Older couple at home husband wife wearing prescription lenses cataract surgery

Celebrate Cataract Awareness Month

June is Cataract Awareness Month, and at Grene Vision Group, we’re excited to participate! Every year, the eye care community comes together to spread awareness of cataracts. This year, we’re sharing important information about cataracts to help our patients stay informed and proactive about their eye health.

Cataracts are a common eye condition that can significantly impact your vision and quality of life if left untreated. With cataracts being so prevalent, it's likely you or someone you know will experience them at some point. Read on to discover more about the causes, symptoms, and treatments for cataracts from the cataract specialists at Grene Vision Group.

Causes, Symptoms, and Treatments of Cataracts

Cataracts are the leading cause of blindness worldwide, according to the World Health Organization (WHO), accounting for over half of all blindness cases. In the United States, nearly 25 million people over the age of 40 are affected by cataracts. This condition can greatly affect daily life, often requiring changes to routines due to impaired vision. But there's good news: cataracts are highly treatable. Understanding what cataracts are and how they develop is the first step in managing this condition.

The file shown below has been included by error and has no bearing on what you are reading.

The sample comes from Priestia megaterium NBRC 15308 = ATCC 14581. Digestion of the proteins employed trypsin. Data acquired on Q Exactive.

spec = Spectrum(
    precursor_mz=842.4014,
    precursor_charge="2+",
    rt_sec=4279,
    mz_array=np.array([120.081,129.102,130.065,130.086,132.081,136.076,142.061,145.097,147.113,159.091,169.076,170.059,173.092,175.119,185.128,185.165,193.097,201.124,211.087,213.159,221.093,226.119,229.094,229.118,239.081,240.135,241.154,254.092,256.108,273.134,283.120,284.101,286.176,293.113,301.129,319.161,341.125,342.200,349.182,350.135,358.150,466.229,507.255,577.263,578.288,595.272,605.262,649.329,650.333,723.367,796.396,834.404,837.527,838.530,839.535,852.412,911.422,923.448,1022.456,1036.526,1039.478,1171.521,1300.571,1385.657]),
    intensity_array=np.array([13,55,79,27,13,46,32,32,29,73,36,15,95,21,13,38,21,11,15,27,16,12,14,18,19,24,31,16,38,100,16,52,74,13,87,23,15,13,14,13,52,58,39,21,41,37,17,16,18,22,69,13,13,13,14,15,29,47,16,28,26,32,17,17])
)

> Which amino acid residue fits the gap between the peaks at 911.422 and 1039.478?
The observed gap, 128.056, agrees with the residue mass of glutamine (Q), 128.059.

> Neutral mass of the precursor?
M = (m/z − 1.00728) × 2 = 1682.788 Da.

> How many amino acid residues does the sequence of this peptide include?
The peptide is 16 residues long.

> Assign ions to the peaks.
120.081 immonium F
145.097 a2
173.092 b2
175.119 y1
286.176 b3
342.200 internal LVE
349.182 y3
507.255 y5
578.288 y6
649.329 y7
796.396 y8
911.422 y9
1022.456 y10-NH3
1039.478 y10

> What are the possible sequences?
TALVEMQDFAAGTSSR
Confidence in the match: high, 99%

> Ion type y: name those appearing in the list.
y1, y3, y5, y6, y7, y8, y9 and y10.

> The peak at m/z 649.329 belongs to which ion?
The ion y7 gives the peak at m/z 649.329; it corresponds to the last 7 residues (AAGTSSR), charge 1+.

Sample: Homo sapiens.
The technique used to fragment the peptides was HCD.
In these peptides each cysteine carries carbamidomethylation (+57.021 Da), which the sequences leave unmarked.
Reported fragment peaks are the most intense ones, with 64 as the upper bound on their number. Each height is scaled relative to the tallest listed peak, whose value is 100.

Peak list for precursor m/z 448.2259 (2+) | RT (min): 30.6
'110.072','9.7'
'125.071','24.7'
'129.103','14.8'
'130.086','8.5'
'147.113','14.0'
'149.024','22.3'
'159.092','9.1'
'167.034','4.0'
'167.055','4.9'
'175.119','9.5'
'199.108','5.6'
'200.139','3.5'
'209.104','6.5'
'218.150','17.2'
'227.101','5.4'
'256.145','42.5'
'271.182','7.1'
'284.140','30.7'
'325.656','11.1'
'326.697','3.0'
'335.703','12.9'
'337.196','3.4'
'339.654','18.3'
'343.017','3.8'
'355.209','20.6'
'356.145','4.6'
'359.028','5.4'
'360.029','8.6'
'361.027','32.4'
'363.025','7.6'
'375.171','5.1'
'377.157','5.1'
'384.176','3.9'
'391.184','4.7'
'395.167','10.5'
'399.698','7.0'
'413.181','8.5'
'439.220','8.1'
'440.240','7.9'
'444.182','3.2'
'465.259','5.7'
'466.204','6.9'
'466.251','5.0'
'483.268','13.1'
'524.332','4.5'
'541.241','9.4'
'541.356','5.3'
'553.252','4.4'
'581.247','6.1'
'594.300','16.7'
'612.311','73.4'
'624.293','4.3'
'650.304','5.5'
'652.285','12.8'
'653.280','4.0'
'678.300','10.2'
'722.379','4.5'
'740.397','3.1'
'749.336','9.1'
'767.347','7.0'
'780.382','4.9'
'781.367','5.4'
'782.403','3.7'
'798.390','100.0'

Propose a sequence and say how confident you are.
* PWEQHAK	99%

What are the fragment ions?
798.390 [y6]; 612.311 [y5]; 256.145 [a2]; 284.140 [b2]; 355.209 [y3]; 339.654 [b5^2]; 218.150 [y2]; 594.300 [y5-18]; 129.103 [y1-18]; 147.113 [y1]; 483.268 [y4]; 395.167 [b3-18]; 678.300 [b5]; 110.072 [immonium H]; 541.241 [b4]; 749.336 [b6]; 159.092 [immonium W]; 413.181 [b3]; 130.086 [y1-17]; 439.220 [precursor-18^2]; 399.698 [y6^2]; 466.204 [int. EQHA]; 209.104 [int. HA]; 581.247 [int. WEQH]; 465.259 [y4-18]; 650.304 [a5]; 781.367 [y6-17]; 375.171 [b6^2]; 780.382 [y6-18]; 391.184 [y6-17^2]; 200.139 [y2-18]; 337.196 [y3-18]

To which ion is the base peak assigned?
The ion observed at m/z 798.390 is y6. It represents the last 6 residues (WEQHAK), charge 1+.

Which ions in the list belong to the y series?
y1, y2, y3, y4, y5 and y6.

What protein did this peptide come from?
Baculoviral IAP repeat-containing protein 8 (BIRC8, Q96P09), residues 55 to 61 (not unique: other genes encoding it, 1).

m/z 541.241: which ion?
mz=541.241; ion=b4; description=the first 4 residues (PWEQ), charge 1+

What Are Cataracts?

Inside your eye is a clear, flexible lens that focuses light on the retina, the back part of the eye responsible for sending images to your brain that are interpreted as images. This lens is made up of collagen and proteins. As we age, these proteins break down and clump together, causing the lens to become cloudy. Over time, this cloudiness increases, eventually obstructing vision and making the pupils appear cloudy or milky.

Cataracts are a natural part of the aging process. Most people will develop them after the age of 40, but there are other factors that can cause cataracts to form earlier.